Impressions of London: A trip more interesting than his usual back-and-forth

Villy Fink Isaksen/wikimedia commons/Courtesy

I have been in England on vacation, and I don't want to be one of those bores who feel compelled to tell you every detail about every trip.

But the way I look at it, foreign travel has to generate more interesting material than my usual journeys back and forth to the Hernando County, Fla., Commission chambers. So here goes:

London is a livelier, more cosmopolitan city than when I visited 30 years ago, at least partly because of its membership in the European Union. There are more tall, modern buildings, more restaurants offering a greater variety of ethnic food, more people of color.

Of course, not everyone likes this, and it seems to me that prejudice, as long as it's framed as defending British culture, is more accepted here than in the United States. I can't tell you how many times I heard the following, clearly untrue statement about London: "You won't hear much English spoken there anymore."

I bet that little of this hostility is expressed directly because British people are polite.

I was skeptical about this standard generalization, partly because it is so standard, but I came to believe it really is true.

On our flight to London, the failure of my seat to properly recline drew a huddle of British Airways flight attendants who apologized as though this was a potential international incident and then quickly upgraded my wife and me to business class. Over the next three weeks, I didn't receive even the slightest bump on the street without hearing a sincere "sorry." Every driver on the narrow roads seemed determined to let us pass before we let them. Of course, the roads are very narrow, which, in part, explains these fine manners. It's a crowded place, and it takes some doing to get along.

This also may explain the importance placed on the social tradition of gathering in a pub and sipping amber-colored, cool-but-not-cold "real ale." On earlier visits, it seemed to me that drinking didn't get any better than this.

But now — and this is a stunning turnabout — our beer is better. Or at least it tastes better to me. Call me a provincial American, but I missed the hoppy zing of a good microbrew as much I missed free coffee refills.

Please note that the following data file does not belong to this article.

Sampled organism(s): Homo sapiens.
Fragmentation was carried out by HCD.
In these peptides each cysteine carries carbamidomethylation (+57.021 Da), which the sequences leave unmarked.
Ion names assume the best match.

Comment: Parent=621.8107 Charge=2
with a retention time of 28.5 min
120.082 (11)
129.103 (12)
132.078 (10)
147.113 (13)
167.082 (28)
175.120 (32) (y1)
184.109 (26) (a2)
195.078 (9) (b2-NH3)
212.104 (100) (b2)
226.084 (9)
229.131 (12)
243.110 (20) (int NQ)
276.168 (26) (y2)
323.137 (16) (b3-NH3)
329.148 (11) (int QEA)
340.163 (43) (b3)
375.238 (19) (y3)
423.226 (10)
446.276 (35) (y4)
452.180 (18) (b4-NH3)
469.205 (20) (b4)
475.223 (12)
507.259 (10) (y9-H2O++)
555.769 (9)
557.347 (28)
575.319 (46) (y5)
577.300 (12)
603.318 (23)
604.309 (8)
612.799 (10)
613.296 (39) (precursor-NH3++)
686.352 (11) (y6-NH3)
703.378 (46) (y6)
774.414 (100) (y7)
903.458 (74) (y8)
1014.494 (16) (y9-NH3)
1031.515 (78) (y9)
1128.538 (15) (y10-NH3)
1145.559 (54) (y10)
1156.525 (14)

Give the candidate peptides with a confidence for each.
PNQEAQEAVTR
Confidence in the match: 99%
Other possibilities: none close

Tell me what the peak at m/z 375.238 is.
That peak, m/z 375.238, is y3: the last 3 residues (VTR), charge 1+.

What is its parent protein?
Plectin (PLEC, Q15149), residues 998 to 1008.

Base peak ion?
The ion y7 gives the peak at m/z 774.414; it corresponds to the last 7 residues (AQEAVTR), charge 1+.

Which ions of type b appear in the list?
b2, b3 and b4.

Our soft drinks are worse, at least worse than their best soft drink, Ribena, a black currant syrup meant to be mixed with water. My kids quickly learned to stick to this and avoid the corrosively acidic British "lemonade." And I found that as an accompaniment to British people's favorite summer pastime — sitting and chatting in immaculately tended, fragrant gardens — a Ribena-and-water almost beats a gin-and-tonic.

One reason people here love sitting outside on sunny days is that there are so few of them, which also means Brits are extreme wimps about hot weather. The arrival of a warm front was a top national news story in our first week here, with bold headlines about the "searing" heat "gripping" the country and ominous warnings about the dangers of dehydration broadcast over loudspeakers in London's subway system. Seemed pretty odd to we Floridians enjoying mild breezes on the balcony of our rented apartment.

Maybe people in the United Kingdom treated this warm spell as the coming of a global-warming apocalypse because they actually seem to believe in global warming. You see giant blades of wind turbines slowly rotating on hilltops and in estuaries all over Great Britain. To help stabilize the production of such erratic sources of energy, a power station in Wales pumps water into a massive artificial lake when demand for energy is low and lets it flow back down over turbines when use is at its peak.

Brits hang out laundry not because they don't have dryers, but because they regard it as pointless to use them if they don't have to. And they drive sensible, fuel-efficient cars. I saw precisely one pickup truck in three weeks here, a tiny Volkswagen parked in a barnyard.

People here presumably need to haul stuff once in a while. They apparently don't feel the need to hog the road and more than their share of fossil fuels by tooling around in Ford F-250s.

Or maybe they just can't afford to because this place is expensive. Even when getting around London on public transportation, avoiding the most overpriced sights and consuming nothing more than prepackaged sandwiches and bottled water, pounds notes vanished from my wallet as if they'd evaporated.

And the price of fuel is downright crippling, about three times as high as in the United States. In fact, people here pay about as much in fuel tax as we pay for fuel.

Considering the conservation this encourages, I don't think this is such a bad thing.

If the County Commission wants to take up this issue when I get back to Brooksville, I'll really have something interesting to write about.

Dan DeWitt can be reached at

Recommended for you

Load comments